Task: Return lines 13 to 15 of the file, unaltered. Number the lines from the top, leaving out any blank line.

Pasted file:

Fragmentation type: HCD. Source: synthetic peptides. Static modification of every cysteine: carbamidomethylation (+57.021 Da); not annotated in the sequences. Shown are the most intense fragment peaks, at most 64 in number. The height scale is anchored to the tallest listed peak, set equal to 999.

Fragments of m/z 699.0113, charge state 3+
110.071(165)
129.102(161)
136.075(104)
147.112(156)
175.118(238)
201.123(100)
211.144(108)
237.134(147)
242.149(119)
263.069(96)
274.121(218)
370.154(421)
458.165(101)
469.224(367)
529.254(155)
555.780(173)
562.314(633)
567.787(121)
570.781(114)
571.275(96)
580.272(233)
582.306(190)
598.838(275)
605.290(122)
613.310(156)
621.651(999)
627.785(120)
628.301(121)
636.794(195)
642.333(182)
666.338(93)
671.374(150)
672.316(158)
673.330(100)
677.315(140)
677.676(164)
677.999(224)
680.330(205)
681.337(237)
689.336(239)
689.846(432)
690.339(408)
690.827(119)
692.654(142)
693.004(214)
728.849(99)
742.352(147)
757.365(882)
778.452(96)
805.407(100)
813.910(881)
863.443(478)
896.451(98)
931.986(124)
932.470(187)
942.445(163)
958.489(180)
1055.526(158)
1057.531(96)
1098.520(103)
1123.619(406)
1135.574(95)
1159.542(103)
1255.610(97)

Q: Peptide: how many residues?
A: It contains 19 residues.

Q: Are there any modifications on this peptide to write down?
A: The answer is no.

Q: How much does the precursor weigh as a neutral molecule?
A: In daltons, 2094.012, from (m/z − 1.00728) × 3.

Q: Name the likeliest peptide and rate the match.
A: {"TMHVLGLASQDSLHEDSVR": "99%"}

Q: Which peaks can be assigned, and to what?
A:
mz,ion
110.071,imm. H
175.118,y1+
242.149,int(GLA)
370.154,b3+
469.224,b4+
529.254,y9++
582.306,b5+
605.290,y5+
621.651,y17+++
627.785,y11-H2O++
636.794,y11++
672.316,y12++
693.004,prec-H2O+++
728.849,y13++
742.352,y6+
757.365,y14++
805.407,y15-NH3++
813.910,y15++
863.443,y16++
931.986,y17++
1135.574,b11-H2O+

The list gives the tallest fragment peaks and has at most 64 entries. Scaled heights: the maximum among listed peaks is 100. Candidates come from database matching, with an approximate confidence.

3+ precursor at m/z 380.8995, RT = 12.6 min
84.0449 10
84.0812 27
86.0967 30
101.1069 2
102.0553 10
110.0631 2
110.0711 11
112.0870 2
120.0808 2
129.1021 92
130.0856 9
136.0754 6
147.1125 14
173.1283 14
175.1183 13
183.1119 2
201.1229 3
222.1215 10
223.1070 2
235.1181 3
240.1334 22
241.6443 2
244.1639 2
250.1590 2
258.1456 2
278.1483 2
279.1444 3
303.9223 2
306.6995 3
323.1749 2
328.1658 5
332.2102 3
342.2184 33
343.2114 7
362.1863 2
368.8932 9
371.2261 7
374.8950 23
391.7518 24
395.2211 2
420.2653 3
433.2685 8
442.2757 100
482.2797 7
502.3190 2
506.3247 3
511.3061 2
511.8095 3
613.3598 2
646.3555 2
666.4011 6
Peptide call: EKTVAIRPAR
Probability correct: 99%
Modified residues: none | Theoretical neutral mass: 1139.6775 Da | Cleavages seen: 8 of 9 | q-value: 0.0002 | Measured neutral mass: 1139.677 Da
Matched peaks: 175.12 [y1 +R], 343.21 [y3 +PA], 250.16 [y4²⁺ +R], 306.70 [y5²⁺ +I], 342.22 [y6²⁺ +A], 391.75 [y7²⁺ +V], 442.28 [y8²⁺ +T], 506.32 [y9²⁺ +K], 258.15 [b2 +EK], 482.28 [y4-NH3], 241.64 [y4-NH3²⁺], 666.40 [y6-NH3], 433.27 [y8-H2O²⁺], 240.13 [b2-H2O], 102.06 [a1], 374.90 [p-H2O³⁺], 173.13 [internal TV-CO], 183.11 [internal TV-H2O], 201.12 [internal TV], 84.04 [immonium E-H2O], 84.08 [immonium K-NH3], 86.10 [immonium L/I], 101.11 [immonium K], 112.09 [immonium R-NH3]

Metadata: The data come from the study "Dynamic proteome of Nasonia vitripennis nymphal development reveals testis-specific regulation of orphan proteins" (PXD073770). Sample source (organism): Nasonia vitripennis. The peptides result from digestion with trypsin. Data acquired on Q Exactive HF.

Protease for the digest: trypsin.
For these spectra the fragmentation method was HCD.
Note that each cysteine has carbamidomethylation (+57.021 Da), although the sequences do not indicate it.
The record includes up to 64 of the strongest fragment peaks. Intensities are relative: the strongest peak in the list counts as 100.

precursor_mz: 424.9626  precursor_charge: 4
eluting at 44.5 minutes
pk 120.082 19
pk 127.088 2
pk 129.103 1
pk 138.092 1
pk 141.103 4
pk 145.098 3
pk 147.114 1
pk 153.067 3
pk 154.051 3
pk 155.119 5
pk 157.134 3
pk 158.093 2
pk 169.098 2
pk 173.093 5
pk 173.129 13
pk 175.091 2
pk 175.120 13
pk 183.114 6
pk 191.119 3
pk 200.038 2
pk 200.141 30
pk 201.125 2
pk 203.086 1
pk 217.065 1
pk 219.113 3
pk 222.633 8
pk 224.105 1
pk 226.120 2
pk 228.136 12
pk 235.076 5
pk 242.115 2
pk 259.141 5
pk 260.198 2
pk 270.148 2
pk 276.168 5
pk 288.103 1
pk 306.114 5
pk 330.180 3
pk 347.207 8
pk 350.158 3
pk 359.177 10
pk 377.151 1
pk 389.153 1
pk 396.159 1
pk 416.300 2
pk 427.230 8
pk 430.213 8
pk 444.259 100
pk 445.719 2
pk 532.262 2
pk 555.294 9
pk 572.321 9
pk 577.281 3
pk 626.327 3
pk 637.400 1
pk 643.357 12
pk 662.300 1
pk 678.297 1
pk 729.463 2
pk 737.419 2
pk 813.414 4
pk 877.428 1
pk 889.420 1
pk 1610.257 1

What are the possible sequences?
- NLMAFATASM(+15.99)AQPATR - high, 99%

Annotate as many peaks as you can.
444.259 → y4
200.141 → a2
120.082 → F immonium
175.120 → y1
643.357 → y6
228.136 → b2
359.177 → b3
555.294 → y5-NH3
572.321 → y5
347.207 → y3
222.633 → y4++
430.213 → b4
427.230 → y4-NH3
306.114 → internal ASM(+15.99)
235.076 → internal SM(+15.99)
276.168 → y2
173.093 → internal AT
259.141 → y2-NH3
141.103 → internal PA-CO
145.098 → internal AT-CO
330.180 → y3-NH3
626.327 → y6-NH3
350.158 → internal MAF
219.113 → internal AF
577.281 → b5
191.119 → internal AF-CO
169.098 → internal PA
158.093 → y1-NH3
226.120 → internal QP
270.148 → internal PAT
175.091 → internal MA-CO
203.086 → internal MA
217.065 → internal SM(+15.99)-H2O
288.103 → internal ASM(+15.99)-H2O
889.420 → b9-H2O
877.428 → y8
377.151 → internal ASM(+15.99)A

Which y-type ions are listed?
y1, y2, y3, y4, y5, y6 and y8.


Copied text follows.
274.121(218)
370.154(421)
458.165(101)